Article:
Determination of TPC TPC was measured by Folin-Ciocalteu method described by Burgos et al. (2013) with minor modifications. The extract (0.1 mL), Folin-Ciocalteu reagent (2 N) (0.2 mL) and 0.7 mL of distilled water were added to a screw-cap test tube, and then mixed fully. Six minutes later, 2 mL of 15% Na2CO3 was added and then the mixture was allowed to stand for 60 min at 30°C. The absorbance was read at 765 nm. All samples were tested in triplicates. The results were expressed as mg of gallic acid equivalents per 100 g of fresh potato peel/flesh.
AA evaluation AA evaluation was determined by DPPH assay following the procedure described by Teow et al. (2007) and Li et al. (2012), with minor modifications. The extractwas evaporated to get dry powder on a rotary evaporator (40°C), then dissolved in an equal volume of ethanol since the results of DPPH assay would be affected by HCl and H2O (Dawidowicz et al., 2012). The re-dissolved solution (0.1 mL) was added to 3 mL of DPPH· (25 µg/mL) to initiate the reaction under dark conditions for 60 minutes to get a reaction equilibrium. The absorbance was determined at 517 nm. Ethanol was used as a blank. Analysis was done in triplicates for each sample. The antioxidant capacity was reported as mg of ascorbic acid equivalents per 100 gram of fresh potato peel/flesh (ascorbic acid equivalent antioxidant capacity, AEAC) (Lim et al., 2007).
Statistical analysis Variance was analyzed and differences between means were compared with Tukey's multiple comparison tests using SPSS 19.0 for windows. Pearson correlations were analyzed between various parameters. Column charts and scatter diagrams were drawn by Origin Pro 9.0. All data were expressed as mean ± SD from three determinations.
TAC analysis TAC of the peel, flesh and whole tuber of selected pigmented potato cultivars were shown in Table 2. TAC of the peel ranged from 59.67 to 293.57 mg/100 g, TAC of the flesh ranged from 0 to 56.11 mg/100 g, and that of the whole tuber was in the range of 1.34 to 63.32 mg/100 g. Average TAC of the peel (150.83 mg/100 g) was significantly higher (P < 0.01) than that of the flesh (9.80 mg/100 g). The former was about 15.34 times of the latter. TAC was significantly different (P < 0.01) among different cultivars. Cultivar Purple Cloud No.1 showed the highest TAC in the peel as well as in the flesh. Cultivar S05-603 had the lowest TAC in the peel. TAC in the flesh of Yunnan Potato 303, S03-2677, S03-2685 and S05-603 were too low to be detected by using the pH differential method. Pigmented potato peels are richer of anthocyanins than the flesh. Similar results were obtained by previous studies. Jansen and Flamme (2006) found the average anthocyanin contents in the peel were about 3.0 times higher than in the flesh and Albishi et al. (2013) found 10.69 times higher anthocyanins in the peel than in the flesh of purple potato. There were differences among the times obtained by different researches may be resulted from multiple factors, including variety, number of cultivar investigated, thickness of peel peeled and methods of anthocyanin extraction.
Note: “−” indicates the corresponding TAC value was below limit of quantitation. Means with same superscripts in the same column are not significantly different at the P ≤ 0.05 level.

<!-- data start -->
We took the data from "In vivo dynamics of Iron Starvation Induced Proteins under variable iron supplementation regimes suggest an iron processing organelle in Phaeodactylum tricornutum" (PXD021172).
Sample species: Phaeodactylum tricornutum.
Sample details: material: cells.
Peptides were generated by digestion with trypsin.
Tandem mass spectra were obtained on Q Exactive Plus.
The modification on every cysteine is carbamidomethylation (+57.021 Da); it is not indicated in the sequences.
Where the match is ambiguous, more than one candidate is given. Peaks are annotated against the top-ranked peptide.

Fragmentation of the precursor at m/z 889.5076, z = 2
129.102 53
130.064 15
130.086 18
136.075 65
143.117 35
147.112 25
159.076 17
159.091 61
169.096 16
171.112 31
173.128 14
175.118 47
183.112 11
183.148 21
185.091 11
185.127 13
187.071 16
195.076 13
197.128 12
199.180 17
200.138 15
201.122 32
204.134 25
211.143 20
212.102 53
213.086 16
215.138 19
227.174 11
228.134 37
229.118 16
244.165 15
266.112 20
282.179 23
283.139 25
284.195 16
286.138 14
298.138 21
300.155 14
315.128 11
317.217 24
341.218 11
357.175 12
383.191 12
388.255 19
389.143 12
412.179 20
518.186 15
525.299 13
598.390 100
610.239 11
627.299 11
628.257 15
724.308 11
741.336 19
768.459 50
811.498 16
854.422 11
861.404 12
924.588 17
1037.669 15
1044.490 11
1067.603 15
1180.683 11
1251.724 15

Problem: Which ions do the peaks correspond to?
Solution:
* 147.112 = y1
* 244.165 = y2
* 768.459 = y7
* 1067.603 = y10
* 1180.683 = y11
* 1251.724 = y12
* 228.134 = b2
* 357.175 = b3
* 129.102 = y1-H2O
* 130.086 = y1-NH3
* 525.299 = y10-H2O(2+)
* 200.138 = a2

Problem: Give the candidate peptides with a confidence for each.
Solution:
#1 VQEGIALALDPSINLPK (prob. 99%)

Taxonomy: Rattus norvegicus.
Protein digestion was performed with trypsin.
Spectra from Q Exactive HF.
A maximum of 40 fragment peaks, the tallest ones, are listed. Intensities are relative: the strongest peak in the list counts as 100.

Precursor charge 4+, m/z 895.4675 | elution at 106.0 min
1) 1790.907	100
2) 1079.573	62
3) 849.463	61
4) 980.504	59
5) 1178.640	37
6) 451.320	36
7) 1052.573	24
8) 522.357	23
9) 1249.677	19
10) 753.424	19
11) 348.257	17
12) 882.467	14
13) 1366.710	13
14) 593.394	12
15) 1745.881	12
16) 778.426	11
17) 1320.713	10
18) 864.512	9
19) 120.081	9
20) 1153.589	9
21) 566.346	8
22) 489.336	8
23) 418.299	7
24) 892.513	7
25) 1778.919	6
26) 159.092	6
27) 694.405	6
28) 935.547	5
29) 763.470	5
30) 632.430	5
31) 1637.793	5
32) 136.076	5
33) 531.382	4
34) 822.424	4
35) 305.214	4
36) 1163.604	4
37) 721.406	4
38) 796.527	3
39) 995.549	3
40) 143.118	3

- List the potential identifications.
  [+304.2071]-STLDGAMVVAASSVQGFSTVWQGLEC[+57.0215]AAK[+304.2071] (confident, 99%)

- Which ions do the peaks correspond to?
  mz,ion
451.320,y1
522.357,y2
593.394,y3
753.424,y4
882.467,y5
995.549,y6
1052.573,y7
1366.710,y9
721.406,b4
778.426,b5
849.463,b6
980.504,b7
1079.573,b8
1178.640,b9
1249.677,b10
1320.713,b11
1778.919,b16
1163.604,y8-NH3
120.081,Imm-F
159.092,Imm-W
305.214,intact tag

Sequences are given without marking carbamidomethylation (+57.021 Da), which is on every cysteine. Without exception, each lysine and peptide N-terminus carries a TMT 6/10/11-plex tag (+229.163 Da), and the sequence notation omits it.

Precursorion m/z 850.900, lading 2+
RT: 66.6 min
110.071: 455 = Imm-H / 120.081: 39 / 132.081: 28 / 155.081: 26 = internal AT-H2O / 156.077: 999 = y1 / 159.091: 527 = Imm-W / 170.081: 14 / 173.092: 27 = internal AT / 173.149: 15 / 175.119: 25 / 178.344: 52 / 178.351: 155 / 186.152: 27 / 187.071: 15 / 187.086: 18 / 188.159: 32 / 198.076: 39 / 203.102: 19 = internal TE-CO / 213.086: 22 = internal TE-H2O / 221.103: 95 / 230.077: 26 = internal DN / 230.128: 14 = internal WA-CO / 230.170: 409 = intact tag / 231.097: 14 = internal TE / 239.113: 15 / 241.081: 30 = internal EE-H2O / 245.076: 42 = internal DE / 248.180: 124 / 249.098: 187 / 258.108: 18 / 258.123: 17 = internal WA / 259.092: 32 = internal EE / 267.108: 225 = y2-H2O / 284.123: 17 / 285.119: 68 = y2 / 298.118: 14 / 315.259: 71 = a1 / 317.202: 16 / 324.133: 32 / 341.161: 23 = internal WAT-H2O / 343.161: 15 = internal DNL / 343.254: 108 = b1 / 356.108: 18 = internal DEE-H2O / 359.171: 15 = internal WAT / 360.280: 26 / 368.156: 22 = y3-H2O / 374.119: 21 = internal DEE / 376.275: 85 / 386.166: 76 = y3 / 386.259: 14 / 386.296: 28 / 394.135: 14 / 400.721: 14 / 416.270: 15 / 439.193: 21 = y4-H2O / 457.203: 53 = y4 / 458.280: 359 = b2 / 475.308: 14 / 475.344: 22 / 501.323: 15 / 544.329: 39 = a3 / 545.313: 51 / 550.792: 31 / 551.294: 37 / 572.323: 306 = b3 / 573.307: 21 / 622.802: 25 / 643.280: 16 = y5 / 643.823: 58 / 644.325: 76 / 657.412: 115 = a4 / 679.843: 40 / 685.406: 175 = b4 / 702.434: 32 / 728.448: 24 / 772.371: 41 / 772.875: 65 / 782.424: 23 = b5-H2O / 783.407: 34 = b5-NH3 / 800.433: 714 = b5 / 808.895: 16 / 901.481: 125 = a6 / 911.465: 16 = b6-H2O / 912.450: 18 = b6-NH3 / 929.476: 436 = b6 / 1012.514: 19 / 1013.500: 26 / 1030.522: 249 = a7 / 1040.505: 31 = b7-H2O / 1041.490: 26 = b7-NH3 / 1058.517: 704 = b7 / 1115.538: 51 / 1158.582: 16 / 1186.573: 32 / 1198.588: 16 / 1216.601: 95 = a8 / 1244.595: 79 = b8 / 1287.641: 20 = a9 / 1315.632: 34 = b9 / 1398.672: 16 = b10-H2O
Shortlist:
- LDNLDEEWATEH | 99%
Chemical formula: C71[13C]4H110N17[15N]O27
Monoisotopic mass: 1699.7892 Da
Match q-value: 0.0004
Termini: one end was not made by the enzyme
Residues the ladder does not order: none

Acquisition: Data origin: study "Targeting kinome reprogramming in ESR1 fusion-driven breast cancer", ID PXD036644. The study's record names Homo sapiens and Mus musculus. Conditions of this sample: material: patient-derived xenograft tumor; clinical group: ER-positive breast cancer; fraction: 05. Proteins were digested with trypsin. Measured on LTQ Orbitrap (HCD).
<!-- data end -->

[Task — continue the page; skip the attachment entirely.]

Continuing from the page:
Anthocyanidin compositions analysis Anthocyanin is glycosylated flavonoid and its aglycone form is called anthocyanidin. In present study, anthocyanidin compositions of the potato peel and flesh were investigated by HPLC method (Table 3, Table 4 and Fig. 1). Four cultivars including Purple Cloud No.1, Yunnan Potato 303, S03-2677 and S03-2685 contained six kinds of anthocyanidins in the peel, with petunidin being the highest composition (66.05%, 65.99%, 66.72% and 65.78%, respectively). Their dominant anthocyanidins were petunidin, peonidin and malvidin, collectively contributing 95.33%, 97.29%, 97.48% and 95.58%, respectively. Five anthocyanidins were observed in the peel of S03-2796, which was lack of pelargonidin. Its main anthocyanidin was petunidin and the dominant anthocyanidins were petunidin, peonidin and malvidin (96.97%). S05-603 and S06-1693 also had petunidin being the highest anthocyanidin, but their dominant anthocyanidins were petunidin and malvidin (97.48% and 97.83%, respectively). However, no cyanidin or pelargonidin was detected in S05-603. Three cultivars, Red Cloud No.1, Yunnan Potato 603 and S06-277, had their highest anthocyanidin of the peel being pelargonidin (88.10%, 92.30% and 91.51%, respectively), which was quite different from the other seven cultivars. And their dominant anthocyanidins were pelargonidin and peonidin (97.55%, 98.20% and 97.66%, respectively). The three cultivars contained no malvidin, evidently distinguished from the other seven cultivars. It was shown that the total anthocyanidin contents varied significantly (P < 0.01) in the peel of tubers among the ten pigmented potato cultivars. Delphinidin and peonidin were both detected in the tuber peels of the ten pigmented potato cultivars, which implicated these two anthocyanidins were widely distributed in the pigmented tuber peels.
Note: “−” means no anthocyanidin was detected. Numbers in brackets represent the proportion of individual anthocyanidin in total anthocyanidins content in each cultivar. Means with same superscripts in the same column are not significantly different at the P ≤ 0.05 level.
Note: “–” means no anthocyanidin was detected. Numbers in brackets represent the proportion of individual anthocyanidin in total anthocyanidins content in each cultivar. Means with same superscripts in the same column are not significantly different at the P ≤ 0.05 level.
Chromatograms of six anthocyanidins standards (a) and the anthocyanidins in the peel and flesh of Purple Cloud No.1 and Red Cloud No.1 at 520 nm. (b): the peel of Purple Cloud No.1, (c): the flesh of Purple Cloud No.1, (d): the peel of Red Cloud No.1, (e): the flesh of Red Cloud No.1